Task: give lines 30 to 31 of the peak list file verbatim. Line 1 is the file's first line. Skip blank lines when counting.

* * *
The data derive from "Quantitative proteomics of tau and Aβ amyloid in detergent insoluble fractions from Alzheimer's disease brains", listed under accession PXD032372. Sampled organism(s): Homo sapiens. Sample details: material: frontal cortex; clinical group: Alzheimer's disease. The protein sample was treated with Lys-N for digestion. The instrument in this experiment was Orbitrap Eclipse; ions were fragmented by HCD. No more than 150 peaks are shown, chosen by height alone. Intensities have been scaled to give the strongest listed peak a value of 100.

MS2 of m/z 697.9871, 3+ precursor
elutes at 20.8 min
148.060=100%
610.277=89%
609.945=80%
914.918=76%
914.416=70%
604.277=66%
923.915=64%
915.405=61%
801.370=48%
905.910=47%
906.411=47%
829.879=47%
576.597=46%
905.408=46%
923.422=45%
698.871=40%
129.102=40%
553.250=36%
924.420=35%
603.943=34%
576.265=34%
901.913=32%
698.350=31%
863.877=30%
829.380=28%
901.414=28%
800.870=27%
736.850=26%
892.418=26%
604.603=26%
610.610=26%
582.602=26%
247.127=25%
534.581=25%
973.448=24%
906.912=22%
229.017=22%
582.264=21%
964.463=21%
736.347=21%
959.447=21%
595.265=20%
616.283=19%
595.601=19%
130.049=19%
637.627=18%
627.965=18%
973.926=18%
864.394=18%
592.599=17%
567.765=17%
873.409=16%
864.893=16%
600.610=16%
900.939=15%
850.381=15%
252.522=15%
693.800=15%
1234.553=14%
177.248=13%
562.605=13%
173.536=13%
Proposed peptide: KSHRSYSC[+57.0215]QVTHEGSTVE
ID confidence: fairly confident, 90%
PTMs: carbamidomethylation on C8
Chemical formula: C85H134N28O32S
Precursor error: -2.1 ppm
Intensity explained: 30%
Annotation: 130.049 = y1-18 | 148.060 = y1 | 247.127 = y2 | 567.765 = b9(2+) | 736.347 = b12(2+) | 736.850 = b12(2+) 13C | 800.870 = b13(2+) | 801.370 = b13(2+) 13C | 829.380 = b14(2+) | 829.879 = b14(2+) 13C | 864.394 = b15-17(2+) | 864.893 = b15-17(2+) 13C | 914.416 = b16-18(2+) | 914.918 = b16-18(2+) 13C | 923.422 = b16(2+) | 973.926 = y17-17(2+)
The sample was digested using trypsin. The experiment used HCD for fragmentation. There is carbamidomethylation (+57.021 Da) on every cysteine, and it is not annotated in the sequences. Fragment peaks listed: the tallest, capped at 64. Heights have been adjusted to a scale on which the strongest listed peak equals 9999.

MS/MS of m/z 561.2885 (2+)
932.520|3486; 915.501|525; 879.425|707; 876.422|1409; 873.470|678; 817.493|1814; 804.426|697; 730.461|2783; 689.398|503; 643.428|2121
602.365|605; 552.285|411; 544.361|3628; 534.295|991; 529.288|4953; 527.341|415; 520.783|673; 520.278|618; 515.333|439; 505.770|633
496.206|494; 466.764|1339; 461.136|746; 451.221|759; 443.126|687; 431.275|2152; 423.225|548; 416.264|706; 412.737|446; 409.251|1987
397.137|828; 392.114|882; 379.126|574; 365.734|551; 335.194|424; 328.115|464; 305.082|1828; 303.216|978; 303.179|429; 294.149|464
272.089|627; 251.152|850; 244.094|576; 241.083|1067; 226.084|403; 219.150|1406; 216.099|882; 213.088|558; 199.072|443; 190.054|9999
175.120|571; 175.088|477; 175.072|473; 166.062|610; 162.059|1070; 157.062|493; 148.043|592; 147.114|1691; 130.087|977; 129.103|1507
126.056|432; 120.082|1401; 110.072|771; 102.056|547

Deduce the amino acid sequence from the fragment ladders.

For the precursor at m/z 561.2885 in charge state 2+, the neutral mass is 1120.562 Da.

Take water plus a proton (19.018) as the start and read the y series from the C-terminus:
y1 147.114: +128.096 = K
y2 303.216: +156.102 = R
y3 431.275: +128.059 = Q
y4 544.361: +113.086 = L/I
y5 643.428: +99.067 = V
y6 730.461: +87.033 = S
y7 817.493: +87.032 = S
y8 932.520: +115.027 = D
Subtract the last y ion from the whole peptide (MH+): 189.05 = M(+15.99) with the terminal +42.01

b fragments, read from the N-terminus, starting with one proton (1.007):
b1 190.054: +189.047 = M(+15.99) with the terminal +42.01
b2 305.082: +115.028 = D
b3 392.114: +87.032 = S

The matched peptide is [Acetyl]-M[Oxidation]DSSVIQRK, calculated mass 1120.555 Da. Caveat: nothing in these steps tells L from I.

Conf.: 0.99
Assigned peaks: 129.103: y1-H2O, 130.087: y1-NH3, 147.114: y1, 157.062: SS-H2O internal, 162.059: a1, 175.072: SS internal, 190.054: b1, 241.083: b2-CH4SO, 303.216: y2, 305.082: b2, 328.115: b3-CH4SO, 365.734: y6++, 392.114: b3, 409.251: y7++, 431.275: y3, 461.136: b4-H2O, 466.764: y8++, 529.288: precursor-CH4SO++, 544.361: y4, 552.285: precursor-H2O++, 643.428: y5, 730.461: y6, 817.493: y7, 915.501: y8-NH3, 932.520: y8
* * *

800.870=27%
736.850=26%